By FRANCO PANIZO
HOUSTON, Texas – Freddy Adu won't take it for granted. Not anymore.
After a near two-year hiatus, Adu made his return to the U.S. men's national team as second-half substitute in its Gold Cup semifinals match against Panama on Wednesday night at Reliant Stadium. It was the first time since a Gold Cup group stage match against Honduras on July 8, 2009 that Adu had played for the United States, and a moment he had long waited and worked hard for.
"I haven't stepped on the field for the national team in two years," said Adu. "To get a chance to be out there, I was very happy and fortunate and I just wanted to reward the coach's faith in me."
He accomplished that and maybe more as he helped create the lone goal in a tight contest against a Panamanian team that had been denying the Americans any clear looks on goals with physical and disciplined defending.
11 minutes after stepping onto the field and following a play in which the U.S. team played the ball well out of its back, Adu received a pass near midfield before unleashing a picture-perfect through ball that found fellow substitute Landon Donovan on the right flank in the 77th minute. Donovan took a couple of touches and then unleashed a driven cross that Clint Dempsey tapped home from close range.
Just like that, the Americans were looking at a place in the finals. And just like that, Adu had made an impact during a time when many questioned his inclusion on the U.S. roster.
""From the start of this camp, Freddy's made progress and so the opportunity tonight was earned on his part," said head coach Bob Bradley. "You could see him getting sharper. You could see confidence coming back. We had him on the bench the other day (versus Jamaica) with the thought that he could come in at a certain point and help. I thought the timing for tonight worked and again he was a nice part of the play that led to the goal and it's important for him. He's earned his way. He earned this opportunity."
Bradley also pointed out during his post-game press conference that Adu is a more mature player and person than he was a couple years ago, as he entered this summer's camp with a more professional approach. Bradley also gave respect to one of Adu's most recent decisions.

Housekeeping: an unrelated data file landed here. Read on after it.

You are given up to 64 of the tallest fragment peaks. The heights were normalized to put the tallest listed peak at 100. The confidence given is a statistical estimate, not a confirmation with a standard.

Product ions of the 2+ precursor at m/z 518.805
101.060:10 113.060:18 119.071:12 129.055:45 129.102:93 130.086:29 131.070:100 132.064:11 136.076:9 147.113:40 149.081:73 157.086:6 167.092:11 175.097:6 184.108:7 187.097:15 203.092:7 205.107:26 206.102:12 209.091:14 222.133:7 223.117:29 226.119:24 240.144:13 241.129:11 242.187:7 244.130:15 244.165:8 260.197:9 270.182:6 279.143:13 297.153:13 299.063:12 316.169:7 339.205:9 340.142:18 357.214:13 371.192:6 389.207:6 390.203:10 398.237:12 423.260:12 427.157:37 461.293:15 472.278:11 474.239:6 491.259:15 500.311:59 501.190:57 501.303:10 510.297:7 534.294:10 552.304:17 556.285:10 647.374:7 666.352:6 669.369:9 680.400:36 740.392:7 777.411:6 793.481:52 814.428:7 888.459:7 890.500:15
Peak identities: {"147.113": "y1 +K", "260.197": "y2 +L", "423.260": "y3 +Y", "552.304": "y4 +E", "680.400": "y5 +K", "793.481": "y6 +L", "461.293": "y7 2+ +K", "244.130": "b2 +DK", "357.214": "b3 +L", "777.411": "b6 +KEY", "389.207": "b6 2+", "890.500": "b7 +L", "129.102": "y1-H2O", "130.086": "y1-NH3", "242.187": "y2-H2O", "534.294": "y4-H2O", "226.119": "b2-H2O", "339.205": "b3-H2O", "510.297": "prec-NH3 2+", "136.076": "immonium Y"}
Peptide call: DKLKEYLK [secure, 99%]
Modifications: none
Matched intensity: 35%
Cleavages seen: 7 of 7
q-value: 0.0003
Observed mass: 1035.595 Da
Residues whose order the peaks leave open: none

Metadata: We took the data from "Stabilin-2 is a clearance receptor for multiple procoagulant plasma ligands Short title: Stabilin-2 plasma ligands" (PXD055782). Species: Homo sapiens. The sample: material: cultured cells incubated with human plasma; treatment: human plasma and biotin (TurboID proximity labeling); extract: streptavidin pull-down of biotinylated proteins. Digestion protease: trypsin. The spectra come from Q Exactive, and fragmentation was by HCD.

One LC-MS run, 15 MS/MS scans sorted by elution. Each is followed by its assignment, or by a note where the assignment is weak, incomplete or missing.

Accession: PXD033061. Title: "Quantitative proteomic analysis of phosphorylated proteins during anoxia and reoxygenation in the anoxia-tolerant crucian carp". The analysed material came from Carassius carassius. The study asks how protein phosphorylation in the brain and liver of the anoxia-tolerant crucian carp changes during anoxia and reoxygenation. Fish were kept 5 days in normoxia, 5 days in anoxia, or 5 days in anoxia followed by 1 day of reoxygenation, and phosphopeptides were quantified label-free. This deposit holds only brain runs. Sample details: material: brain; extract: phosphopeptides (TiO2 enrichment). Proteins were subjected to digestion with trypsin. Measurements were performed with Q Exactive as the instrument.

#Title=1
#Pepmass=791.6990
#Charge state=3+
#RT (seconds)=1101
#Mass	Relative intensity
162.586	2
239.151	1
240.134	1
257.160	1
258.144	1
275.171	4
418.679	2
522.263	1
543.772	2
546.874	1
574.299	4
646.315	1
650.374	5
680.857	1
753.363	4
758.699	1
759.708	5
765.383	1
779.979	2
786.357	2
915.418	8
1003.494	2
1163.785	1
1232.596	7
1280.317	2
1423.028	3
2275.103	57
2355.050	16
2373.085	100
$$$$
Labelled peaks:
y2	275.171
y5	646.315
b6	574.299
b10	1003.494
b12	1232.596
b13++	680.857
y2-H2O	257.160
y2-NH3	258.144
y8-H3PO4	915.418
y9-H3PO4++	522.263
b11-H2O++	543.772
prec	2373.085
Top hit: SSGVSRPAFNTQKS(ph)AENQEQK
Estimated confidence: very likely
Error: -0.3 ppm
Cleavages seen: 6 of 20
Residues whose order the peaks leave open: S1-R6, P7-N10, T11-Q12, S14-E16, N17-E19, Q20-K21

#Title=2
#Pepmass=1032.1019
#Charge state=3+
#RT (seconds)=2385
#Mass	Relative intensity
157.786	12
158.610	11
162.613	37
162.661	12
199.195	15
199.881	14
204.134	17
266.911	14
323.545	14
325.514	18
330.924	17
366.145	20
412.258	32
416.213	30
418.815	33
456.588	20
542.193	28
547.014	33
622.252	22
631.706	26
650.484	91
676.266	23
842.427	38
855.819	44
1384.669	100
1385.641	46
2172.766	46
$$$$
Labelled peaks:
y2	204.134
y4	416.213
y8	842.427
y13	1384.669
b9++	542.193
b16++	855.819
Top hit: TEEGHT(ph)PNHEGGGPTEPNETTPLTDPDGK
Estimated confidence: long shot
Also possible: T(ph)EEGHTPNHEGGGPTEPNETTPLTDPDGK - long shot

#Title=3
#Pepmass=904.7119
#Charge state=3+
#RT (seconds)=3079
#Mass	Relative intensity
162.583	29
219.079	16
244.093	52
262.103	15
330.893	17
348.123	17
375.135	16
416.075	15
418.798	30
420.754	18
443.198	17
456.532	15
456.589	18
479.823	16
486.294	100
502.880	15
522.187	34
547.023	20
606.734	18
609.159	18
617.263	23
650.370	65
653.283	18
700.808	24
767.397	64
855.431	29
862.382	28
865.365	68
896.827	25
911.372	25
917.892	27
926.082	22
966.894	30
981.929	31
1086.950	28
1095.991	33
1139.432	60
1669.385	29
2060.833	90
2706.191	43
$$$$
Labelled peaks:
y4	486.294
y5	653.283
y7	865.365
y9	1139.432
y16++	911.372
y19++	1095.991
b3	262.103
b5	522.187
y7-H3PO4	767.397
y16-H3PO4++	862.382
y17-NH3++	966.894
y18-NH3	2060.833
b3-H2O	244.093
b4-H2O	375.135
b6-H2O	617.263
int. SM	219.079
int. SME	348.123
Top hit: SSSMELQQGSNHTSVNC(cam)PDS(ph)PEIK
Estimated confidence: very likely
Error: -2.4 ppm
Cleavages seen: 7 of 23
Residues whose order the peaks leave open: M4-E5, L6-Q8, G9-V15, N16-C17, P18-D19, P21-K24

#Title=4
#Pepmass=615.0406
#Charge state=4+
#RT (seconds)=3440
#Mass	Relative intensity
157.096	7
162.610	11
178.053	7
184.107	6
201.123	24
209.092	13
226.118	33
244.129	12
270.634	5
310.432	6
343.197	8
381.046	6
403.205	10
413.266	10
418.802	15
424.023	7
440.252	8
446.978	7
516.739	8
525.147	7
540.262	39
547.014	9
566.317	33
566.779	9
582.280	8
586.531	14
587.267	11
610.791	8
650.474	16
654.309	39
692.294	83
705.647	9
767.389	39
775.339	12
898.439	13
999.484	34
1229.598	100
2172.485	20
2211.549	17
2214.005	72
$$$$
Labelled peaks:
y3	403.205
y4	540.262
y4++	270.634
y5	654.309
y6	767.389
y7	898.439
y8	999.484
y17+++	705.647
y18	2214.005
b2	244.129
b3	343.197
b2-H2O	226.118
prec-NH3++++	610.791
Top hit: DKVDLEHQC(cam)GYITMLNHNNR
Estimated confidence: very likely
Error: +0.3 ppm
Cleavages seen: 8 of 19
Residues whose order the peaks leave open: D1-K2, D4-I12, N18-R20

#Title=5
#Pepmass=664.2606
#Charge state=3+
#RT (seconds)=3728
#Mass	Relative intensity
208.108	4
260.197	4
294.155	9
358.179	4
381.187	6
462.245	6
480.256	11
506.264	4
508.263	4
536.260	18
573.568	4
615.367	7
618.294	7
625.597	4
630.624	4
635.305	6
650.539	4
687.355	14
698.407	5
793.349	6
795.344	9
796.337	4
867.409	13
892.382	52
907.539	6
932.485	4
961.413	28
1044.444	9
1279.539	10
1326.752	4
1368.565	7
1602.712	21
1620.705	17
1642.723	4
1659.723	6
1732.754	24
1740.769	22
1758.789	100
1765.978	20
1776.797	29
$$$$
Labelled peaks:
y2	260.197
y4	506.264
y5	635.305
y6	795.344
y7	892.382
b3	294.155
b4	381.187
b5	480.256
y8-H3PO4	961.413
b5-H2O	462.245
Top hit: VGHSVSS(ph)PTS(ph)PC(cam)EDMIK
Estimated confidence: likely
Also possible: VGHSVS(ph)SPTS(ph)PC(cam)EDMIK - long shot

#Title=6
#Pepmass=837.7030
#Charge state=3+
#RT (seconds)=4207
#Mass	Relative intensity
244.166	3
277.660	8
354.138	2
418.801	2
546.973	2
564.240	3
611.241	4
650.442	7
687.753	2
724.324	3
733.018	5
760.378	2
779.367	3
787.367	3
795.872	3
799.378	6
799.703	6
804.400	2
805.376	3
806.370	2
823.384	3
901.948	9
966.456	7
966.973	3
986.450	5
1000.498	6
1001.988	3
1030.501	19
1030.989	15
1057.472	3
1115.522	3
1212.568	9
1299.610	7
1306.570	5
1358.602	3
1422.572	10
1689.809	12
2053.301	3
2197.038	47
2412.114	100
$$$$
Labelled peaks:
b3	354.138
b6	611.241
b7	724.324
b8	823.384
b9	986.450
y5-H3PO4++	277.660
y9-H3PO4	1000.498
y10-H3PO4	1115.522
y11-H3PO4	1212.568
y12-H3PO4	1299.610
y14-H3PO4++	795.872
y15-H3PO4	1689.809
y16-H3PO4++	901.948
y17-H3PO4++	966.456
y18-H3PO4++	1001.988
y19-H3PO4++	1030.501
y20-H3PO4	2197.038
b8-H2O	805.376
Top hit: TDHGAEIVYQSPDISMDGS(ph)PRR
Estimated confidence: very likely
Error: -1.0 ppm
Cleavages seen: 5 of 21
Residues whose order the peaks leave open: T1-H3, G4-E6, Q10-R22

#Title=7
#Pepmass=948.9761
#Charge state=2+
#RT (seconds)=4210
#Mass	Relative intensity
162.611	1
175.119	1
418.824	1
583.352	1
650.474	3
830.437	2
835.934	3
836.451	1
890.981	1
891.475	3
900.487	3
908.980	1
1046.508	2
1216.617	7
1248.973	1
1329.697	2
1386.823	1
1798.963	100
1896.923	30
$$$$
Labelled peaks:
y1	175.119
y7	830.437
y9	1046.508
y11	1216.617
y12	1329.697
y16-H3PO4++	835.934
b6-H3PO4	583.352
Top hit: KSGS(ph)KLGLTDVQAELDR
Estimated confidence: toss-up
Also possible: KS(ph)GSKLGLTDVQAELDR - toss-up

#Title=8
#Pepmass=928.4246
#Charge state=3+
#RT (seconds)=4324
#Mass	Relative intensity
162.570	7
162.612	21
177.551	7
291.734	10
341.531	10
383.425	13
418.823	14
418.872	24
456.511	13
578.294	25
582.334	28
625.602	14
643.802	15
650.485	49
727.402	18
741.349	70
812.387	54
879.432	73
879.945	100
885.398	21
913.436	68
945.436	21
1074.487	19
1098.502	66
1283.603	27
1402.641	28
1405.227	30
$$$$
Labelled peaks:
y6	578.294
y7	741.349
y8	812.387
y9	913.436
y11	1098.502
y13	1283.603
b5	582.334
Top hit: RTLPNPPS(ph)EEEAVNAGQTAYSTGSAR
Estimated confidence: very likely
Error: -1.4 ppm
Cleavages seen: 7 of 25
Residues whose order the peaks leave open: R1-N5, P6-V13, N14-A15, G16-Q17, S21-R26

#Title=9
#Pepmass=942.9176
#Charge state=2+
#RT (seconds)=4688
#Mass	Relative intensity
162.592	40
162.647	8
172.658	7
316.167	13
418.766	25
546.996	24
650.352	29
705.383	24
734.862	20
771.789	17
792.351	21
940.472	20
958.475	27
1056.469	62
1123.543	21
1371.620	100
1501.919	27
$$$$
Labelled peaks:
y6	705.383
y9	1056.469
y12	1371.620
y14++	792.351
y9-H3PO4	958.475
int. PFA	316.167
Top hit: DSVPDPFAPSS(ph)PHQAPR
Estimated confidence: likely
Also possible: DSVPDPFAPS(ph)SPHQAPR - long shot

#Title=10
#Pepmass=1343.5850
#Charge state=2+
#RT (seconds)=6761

"When you see a player that goes to the second division in Turkey to keep things going in his career, that tells you something," said Bradley. "You can tell that when he got a chance in this camp, he appreciated it. He certainly had, when I say he's matured, it shows in the way he comes in, in the way he acts, in the way he trains, he knows what's expected.
"I said it earlier, actually I didn't say this part: He didn't start out this camp great. There were days early on where regaining confidence, the speed sometimes in training, there were a lot of days that didn't go great. But you could see over time that it was starting to get better and better and we feel like when we have a chance to have our group together for three weeks, four weeks, that you see this, and that's a good sign."
Adu's teammates said similar things after the game, with Donovan even saying that Bradley "certainly stuck his neck out by bringing him here and Freddy wants to reward him."
That mission was accomplished, and Adu's message after the game was clear: he truly appreciated and enjoyed being back in the national team picture, having been forced to watch for nearly two years as he tried to sort things out at the club level.
"In a lot of different ways I took it for granted before," said Adu. "When you haven't been here for a while and you get a chance to be here, you really appreciate just being around the guys and just being on a national team and just knowing you really have to earn it, you really do. But once you get in, you have to keep working hard and keep getting better to get a chance to play."
Adu made it count when he got his chance, and although he didn't score the goal or deliver the assist, his role in the play that led up to Dempsey's finish was equally as important.
That's not to say that Adu is ready for a starting spot already. But it's also not to say that teammates like Tim Howard don't appreciate what the small but gifted attacker brings to the table.
"I love Freddy, I'm a fan of Freddy," said Howard. "He's a different type of player. He brings things to the team that not a lot of players can do. He's got God-given ability that can't be taught. Tonight was an example of that. He played unselfishly, passed the ball, the weight of his passes are crisp and clean, the right weight, and he can take people on. He's very good.
"I was glad to see him back. He's been eager, he's been chomping at the bit, he's been patient, he's been humble. It was good to see him put in a performance like that because it's important for us – it's important for him, but important for us."
As good as he is, Adu was one of the more questioned selections when Bradley announced his roster for the Gold Cup. But Bradley saw it was a reward for Adu's hard work, and although Adu didn't know whether or not he'd play, he was ready to seize the moment if it ever came.
"Mentally, you always have to be prepared because you never know when you're going to be thrown in," said Adu. "It's been a long road back to actually playing for the national team again, and you really have to be prepared if you get that chance to be out on the field. You want to be here, you want to represent your country. This is a level that you want to play at."
Adu won't take take the national team for granted. Not anymore.